EU Referendum

Reality Check: What is the cost of EU regulations?

Quote from Open Europe: The top 100 European Union rules cost Britain £33.3bn a year.

The claim: The think-tank Open Europe, quoted by Vote Leave, calculates that £33.3bn is the annual cost of the 100 "most burdensome" EU regulations for the UK economy.

Reality Check verdict: The £33.3bn figure describes the projected annual cost of 100 EU regulations, without taking account of the benefits, estimated by Open Europe to be £58.6bn. There is no guarantee that regulatory costs would be much lower after a Brexit. The EU is involved in setting global standards in many fields, so the UK would still be bound by many rules if it left the EU.

Open Europe's calculations are based on UK government impact assessments.

The think-tank, arguing for fundamental reform of the EU, published its study last year.

The costs should be treated as ballpark figures. For example, one of the costliest regulations was the EU package on energy and climate change. But the UK failed to meet its targets on renewable energy, so the costs need to be reassessed.

Open Europe's co-director Raoul Ruparel, says that in 26 of the 100 cases the costs outweighed the benefits and in 31 others the benefits could not be quantified.

So, he told a London conference, "with more than half of the regulations there is no clear benefit". That being the case, Open Europe argues, "there is plenty of scope to cut regulatory cost to business and the public sector".

Most of the benefits derived from just three regulations.

One of those "big three" was about capital requirements for banks. And those rules for banks are mostly set out in Basel III, an international - not EU - agreement. Most likely, if the UK left the EU it would still have to comply with Basel III.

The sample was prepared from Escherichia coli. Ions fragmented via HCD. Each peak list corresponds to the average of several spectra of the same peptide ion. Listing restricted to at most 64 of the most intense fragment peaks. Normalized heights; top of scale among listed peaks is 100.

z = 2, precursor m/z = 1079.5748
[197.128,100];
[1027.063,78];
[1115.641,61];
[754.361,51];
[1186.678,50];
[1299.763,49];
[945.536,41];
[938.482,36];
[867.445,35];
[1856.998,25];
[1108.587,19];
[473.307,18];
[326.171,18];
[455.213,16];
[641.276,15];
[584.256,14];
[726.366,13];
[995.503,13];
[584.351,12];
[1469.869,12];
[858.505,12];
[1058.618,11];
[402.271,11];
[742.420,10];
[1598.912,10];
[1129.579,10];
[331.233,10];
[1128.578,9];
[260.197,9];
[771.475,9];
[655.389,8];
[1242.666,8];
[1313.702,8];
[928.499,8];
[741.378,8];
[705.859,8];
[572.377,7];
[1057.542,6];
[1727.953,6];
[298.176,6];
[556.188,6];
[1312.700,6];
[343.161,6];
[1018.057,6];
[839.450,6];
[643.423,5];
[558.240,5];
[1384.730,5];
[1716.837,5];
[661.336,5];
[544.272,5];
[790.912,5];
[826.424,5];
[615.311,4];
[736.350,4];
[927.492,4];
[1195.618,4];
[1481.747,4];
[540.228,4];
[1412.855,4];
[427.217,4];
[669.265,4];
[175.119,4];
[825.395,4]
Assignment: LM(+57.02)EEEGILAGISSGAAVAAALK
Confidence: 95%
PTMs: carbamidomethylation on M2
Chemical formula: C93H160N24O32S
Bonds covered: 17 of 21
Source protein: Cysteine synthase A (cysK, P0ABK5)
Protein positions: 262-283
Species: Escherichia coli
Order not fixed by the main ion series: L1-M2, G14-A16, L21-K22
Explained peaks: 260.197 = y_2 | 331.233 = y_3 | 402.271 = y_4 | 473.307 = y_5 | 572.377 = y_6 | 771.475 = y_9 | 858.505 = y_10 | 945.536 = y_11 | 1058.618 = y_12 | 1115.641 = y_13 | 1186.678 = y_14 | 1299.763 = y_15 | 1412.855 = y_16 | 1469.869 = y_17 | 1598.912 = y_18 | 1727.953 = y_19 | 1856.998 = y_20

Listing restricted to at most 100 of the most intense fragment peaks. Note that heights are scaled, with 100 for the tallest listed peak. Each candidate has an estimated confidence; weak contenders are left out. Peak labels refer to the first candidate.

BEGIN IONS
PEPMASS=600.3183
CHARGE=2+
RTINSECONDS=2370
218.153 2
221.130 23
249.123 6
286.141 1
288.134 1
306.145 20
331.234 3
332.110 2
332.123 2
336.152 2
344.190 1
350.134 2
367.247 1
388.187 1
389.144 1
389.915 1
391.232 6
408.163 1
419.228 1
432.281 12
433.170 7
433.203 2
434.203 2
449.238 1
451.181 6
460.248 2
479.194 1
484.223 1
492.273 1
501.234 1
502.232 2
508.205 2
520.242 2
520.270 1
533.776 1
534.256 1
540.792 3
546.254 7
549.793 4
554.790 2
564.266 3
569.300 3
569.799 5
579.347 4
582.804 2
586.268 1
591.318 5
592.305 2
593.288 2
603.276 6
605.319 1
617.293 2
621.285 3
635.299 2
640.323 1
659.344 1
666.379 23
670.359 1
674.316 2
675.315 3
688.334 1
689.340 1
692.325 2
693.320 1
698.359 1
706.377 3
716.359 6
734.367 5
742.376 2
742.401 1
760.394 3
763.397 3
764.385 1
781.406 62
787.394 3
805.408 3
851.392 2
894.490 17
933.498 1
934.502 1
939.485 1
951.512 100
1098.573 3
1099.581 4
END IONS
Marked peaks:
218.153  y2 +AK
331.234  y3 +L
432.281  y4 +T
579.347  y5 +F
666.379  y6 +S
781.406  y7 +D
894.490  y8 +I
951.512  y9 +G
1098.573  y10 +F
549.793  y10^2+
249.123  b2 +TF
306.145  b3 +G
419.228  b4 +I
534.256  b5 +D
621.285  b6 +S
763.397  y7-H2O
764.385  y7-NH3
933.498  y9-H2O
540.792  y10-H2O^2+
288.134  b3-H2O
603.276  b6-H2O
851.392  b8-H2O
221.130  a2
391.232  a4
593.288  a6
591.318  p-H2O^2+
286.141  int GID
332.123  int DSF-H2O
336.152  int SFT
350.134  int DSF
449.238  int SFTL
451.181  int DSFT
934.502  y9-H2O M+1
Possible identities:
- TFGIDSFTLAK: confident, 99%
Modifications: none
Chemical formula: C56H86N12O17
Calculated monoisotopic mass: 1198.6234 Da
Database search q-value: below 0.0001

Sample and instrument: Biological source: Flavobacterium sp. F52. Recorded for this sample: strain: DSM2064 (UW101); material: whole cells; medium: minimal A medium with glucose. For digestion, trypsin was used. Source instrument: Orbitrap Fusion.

Single market rules

Mr Ruparel said "a lot of the regulations would probably be kept in Brexit".

The UK may have to stick to many EU rules in order to maintain access to the EU single market on preferential terms.

A cost/benefit analysis does not capture the full impact of any EU regulation.

It does not measure the value of a group of states all playing by the same rules, economist Martin Sandbu of the Financial Times argues.

It is hard to calculate how many potential exporters are put off by trade barriers, hard to measure the interconnected gains provided by all those operating in the single market.

Cultural, social or environmental benefits from EU regulations can also be hard to calculate.

There are many EU rules on animal welfare, for example. Are they worth the cost? Some UK farmers say it is unfair that those rules are not implemented equally EU-wide.

Last week, the Treasury Select Committee criticised the use of the £33.3bn figure (or £600m a week) saying: "It is not the net economic cost of regulation, nor is it a measure of the savings that would accrue to businesses as a result of Brexit."

"To assert this is misleading. To persist with such a claim, as both Vote Leave and have done, is a tendentious representation of the research on which it is based."

Read more: The facts behind claims in the EU debate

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